Stewart Takes On Big Banks For Accidental Foreclosures (VIDEO)

Huffington Post

After being bailed out and sticking the American tax payers with bad mortgage loans, lenders like JP Morgan Chase and Bank Of America are now admitting that they might have foreclosed on some homes by accident because of not reading fine print correctly. Last night on “The Daily Show,” Jon Stewart lambasted the big banks for ignoring the fine print that they themselves came up with.

“Wait, what? The banks weren’t reading the fine print? You’re the people who came up with the f**king fine print in the first place!” Stewart said in shock.

Stewart pointed out that regular people typically never read fine print, using the length of a standard iTunes contract as an example, but that the banks weren’t even reading the “regular print” when they decided to change the locks on homes that were not in foreclosure, which happened in Orange County, FL recently.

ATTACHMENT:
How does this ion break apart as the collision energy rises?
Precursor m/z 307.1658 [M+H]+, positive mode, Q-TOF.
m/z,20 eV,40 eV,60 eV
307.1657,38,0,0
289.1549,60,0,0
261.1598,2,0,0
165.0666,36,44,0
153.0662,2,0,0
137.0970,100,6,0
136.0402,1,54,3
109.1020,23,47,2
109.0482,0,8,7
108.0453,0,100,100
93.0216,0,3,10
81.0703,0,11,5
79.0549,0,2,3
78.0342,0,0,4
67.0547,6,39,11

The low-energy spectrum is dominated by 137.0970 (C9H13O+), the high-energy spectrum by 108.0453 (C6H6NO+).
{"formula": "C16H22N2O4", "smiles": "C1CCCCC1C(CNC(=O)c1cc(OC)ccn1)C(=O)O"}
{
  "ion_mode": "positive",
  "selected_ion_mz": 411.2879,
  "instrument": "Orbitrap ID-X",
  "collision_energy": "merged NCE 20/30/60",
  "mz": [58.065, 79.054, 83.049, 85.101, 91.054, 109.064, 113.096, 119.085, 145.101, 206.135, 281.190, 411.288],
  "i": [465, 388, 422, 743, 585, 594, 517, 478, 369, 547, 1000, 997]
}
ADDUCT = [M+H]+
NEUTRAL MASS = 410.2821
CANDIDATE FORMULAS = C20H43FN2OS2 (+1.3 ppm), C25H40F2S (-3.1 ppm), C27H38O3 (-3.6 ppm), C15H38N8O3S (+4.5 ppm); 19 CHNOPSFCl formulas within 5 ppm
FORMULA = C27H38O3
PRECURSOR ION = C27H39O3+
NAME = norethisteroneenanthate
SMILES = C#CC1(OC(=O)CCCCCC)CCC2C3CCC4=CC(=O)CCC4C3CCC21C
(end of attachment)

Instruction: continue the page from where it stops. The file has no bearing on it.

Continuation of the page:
Since the American tax payers are now part owners of these crappy mortgages, Stewart said we should request a halt to the foreclosures until all the paperwork is straightened out, but analysts suggest this would collapse the economy.

So, it is up to Congress and President Obama to solve the problem and protect people from accidental foreclosures, but as Stewart learns, only one of them will actually do something about it.